Lastly, at different steps of your protocol, opportunities to reduce %CV present themselves. During incubation, making sure plates are incubated in an environment away from drafts can minimize temperature variation across the plate and ensure even heat distribution amongst each well necessary for the analyte to bind in an equivalent manner. Another tip during incubation is to make sure plates are always covered at incubation to prevent wells from drying out and producing high %CV. During wash steps, it is important to optimize your wash protocol and maintain the same wash protocol from plate-to-plate so as to minimize inter-assay CVs. When optimizing your wash protocol, making sure the appropriate wash volume is used among duplicates and among runs of plates is necessary to reduce background. The wash volume should be greater than or equal to the coating volume. Additionally, optimizing the number of wash cycles in your protocol can help to improve signal to noise ratio. Too many wash cycles and you can reduce signal strength. Too few wash cycles and you may have too high of a background. A good rule of thumb is to repeat the wash step three times after each incubation step with antibody or antigen (if coated by end-users) but keep in mind manufacturer-coated plates may require fewer washes than plates coated by end-users. Reducing %CV in immunoassay testing is important to produce reliable, precise, and accurate data and is directly the result of paying attention to minor details during your sample handling, your protocol, and amongst the instruments you are using.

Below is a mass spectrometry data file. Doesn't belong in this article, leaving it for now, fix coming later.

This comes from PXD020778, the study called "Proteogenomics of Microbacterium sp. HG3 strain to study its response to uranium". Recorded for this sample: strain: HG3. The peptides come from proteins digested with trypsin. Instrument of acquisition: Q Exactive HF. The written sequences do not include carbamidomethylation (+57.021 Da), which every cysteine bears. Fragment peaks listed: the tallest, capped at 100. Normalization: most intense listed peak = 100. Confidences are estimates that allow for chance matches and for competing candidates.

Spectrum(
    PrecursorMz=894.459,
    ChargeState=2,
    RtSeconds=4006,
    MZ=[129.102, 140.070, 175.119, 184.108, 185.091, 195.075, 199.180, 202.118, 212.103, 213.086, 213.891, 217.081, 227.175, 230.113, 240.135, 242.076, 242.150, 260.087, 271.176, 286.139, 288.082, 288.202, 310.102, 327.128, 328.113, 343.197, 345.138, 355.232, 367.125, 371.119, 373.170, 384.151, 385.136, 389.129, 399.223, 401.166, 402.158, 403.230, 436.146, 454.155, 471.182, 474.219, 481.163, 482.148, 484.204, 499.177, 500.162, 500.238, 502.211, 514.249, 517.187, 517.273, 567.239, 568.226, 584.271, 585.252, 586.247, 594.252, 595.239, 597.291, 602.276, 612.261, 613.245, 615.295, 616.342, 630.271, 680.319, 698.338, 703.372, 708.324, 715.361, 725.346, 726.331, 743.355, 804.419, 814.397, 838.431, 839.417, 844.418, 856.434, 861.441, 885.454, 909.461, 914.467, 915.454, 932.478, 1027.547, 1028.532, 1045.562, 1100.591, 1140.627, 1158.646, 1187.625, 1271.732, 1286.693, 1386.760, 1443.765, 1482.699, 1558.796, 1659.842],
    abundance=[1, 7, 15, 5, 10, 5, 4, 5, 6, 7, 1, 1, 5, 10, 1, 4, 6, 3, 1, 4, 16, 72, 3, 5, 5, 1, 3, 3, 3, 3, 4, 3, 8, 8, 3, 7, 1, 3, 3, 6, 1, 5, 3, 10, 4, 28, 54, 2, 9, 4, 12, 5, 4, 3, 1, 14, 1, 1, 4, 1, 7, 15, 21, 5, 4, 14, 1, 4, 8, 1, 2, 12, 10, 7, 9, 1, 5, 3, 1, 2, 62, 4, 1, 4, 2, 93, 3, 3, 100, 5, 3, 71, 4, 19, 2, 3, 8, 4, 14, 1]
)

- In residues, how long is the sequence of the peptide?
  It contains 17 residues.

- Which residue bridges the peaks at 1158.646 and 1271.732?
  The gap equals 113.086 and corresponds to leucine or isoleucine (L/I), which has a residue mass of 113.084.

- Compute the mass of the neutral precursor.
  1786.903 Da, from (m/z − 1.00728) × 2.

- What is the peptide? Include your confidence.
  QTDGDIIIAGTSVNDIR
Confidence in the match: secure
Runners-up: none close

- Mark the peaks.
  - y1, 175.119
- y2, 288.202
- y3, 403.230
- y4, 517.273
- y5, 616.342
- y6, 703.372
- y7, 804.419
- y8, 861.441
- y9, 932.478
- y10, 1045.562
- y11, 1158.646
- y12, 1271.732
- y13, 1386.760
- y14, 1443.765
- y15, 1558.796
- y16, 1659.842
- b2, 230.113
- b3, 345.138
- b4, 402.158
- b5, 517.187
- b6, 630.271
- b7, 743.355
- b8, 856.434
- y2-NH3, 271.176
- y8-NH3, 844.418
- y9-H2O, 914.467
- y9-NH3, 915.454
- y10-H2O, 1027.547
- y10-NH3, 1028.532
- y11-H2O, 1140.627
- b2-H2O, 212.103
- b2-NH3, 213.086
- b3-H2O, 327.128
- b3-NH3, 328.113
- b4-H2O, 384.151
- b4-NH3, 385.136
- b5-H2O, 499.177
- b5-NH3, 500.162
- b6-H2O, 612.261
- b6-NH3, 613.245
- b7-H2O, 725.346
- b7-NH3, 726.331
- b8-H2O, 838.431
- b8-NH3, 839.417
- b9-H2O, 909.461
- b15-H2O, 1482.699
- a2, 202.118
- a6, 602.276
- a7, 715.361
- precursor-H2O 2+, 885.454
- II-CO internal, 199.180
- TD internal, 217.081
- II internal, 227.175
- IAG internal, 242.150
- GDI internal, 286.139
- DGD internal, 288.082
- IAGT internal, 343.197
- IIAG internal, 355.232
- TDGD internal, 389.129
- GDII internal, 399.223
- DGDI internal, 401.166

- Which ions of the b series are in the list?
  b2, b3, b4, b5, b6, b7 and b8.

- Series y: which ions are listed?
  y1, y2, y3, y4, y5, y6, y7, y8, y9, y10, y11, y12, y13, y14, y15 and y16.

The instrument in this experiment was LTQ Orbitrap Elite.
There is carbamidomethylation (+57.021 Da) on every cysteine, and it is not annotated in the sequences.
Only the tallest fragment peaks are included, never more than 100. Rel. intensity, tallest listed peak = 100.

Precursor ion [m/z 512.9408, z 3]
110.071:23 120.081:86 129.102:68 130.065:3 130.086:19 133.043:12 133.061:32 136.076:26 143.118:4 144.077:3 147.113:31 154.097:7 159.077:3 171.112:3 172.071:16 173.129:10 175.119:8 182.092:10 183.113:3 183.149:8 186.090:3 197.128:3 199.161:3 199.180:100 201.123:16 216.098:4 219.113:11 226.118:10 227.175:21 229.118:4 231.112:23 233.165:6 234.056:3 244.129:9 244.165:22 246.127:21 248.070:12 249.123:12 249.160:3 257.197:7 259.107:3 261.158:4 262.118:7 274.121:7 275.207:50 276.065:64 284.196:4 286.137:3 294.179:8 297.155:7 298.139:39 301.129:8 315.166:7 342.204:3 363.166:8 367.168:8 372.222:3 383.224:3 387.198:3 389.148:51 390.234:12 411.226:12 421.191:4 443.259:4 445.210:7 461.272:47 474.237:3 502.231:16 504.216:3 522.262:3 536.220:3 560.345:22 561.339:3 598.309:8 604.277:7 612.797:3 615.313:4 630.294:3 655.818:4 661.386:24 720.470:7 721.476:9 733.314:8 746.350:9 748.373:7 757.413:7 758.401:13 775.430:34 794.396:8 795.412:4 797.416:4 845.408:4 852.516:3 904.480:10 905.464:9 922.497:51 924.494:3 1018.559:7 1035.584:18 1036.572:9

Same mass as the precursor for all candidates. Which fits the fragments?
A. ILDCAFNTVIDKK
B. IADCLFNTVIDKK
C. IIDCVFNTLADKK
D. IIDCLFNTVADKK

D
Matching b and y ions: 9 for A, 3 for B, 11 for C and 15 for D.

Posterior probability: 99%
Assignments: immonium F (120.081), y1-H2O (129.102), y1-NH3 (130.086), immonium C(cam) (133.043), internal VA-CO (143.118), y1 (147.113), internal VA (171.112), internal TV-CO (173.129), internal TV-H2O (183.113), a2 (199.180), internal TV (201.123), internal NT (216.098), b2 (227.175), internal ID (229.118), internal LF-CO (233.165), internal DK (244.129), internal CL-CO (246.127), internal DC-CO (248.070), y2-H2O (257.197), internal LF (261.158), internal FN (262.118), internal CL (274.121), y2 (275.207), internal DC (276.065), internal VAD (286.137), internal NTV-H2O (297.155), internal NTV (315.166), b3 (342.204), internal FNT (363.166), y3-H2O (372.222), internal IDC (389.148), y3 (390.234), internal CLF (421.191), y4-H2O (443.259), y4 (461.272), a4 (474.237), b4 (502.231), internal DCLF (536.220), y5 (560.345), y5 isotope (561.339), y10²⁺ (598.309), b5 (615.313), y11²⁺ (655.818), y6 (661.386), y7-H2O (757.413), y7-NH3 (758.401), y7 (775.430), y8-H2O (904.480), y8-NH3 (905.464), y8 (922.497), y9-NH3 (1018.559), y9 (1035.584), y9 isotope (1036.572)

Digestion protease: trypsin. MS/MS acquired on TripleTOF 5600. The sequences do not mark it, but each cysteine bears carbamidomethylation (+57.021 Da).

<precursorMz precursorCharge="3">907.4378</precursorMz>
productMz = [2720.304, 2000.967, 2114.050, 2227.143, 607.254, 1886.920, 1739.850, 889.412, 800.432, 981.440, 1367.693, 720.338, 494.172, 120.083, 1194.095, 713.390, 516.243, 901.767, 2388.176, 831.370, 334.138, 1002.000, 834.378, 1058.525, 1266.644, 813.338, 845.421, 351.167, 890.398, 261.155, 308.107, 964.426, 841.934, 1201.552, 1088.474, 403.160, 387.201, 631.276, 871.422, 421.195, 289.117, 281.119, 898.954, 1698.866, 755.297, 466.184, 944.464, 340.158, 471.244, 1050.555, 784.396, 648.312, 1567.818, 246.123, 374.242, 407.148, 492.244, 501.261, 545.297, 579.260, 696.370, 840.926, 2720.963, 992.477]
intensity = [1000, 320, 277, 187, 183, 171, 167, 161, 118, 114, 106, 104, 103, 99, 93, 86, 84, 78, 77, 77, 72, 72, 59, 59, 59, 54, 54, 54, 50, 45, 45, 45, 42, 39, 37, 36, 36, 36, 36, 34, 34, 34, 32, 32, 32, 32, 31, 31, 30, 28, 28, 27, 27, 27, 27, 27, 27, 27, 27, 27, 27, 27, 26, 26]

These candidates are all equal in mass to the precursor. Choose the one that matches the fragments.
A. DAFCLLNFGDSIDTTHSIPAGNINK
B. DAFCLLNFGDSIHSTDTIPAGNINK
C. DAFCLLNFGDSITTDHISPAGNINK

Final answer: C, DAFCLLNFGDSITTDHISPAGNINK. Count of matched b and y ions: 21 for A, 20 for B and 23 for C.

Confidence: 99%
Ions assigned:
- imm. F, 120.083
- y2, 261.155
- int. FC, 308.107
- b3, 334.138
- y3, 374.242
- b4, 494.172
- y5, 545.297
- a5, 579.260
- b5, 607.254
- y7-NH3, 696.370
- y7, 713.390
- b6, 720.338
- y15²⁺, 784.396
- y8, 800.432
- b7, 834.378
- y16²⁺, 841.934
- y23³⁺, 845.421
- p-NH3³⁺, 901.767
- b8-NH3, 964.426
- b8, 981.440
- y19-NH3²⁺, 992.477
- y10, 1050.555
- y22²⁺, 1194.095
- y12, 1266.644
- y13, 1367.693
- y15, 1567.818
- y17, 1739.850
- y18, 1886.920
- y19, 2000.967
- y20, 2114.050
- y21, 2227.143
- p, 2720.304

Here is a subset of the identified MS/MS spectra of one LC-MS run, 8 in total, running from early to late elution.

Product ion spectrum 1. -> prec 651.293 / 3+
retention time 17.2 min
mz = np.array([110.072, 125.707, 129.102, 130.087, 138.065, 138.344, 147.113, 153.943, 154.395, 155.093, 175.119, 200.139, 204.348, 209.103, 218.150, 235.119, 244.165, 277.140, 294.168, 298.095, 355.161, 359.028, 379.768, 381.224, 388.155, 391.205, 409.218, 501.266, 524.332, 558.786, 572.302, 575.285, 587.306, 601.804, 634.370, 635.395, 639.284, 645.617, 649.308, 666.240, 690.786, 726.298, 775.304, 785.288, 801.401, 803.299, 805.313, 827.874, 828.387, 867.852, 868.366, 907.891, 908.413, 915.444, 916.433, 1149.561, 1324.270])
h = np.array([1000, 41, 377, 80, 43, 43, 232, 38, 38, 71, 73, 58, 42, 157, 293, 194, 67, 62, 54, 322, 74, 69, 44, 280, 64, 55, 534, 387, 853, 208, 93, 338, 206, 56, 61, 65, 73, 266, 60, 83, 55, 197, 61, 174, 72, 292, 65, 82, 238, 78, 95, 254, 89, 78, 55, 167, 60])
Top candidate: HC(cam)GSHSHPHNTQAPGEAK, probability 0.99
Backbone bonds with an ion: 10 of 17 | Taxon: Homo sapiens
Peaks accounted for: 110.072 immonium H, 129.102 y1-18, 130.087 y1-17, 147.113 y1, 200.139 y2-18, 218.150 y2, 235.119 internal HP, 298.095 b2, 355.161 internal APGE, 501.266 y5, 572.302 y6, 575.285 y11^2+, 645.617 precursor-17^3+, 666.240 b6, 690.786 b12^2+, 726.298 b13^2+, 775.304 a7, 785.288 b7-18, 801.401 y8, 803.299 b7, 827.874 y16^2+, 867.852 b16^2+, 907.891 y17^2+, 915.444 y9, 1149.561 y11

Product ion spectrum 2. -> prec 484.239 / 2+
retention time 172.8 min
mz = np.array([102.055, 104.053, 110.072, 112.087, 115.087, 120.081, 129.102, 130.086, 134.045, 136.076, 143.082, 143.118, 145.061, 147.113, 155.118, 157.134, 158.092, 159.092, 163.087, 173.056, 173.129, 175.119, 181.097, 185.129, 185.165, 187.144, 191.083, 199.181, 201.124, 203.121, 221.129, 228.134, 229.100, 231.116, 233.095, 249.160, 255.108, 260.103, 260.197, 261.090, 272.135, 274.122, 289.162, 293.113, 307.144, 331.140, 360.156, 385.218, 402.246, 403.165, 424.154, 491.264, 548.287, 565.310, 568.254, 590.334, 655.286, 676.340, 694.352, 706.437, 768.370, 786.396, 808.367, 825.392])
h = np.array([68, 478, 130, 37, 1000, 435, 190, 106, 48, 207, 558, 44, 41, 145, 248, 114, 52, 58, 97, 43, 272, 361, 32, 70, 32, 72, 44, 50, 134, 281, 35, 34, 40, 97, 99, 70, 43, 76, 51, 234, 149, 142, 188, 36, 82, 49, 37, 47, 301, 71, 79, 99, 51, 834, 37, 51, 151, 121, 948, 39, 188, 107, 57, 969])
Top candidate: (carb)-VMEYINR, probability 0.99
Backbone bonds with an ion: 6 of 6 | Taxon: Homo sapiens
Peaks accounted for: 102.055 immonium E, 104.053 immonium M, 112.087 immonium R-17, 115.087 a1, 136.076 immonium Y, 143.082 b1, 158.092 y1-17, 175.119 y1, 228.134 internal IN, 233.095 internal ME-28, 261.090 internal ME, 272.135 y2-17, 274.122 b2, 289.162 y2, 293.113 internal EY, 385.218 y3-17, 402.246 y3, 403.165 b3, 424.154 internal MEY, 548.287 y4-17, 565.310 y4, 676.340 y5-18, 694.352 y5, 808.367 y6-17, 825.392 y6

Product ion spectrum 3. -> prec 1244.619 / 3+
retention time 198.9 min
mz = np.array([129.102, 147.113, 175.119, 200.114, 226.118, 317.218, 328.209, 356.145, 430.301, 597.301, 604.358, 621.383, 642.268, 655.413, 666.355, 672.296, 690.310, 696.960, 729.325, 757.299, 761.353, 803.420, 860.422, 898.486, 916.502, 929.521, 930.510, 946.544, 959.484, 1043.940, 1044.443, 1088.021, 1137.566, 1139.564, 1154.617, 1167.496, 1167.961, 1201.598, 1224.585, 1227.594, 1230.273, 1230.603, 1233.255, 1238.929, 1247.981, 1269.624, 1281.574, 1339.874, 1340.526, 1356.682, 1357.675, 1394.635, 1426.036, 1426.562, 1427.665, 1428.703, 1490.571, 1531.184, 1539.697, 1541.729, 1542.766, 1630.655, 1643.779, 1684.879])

Enzo Life Sciences offers hundreds of ELISA kits all geared towards a wide variety of proteins and hormones with the option of testing multiple sample matrices from a diverse range of species. Our kits are highly published and Enzo Life Sciences has decades of experience developing and optimizing ELISA assays to meet the ever-changing needs of our scientific community. As Scientists Enabling Scientists, we realize the value in providing relevant information to our customers working in the fields of life sciences, drug development and clinical research. We are happy to provide simple yet useful tips and guidance for your research needs. Please check out our 10 Tips, ELISA Technology overview, or contact our Technical Support Team for further assistance.
|Group:||Unknown Run 1|
|Sample||Wells||Values||Net OD||%Bound||Result||Mean Result||Std.Dev.||CV%|
Table 1. An example of high and low intra-assay %CV values from data using Aldosterone EIA Kit. Bolded in red are high% CVs (over 10) seen amongst sample replicates. Bolded in green are low %CV (underneath or at 10) seen between sample replicates.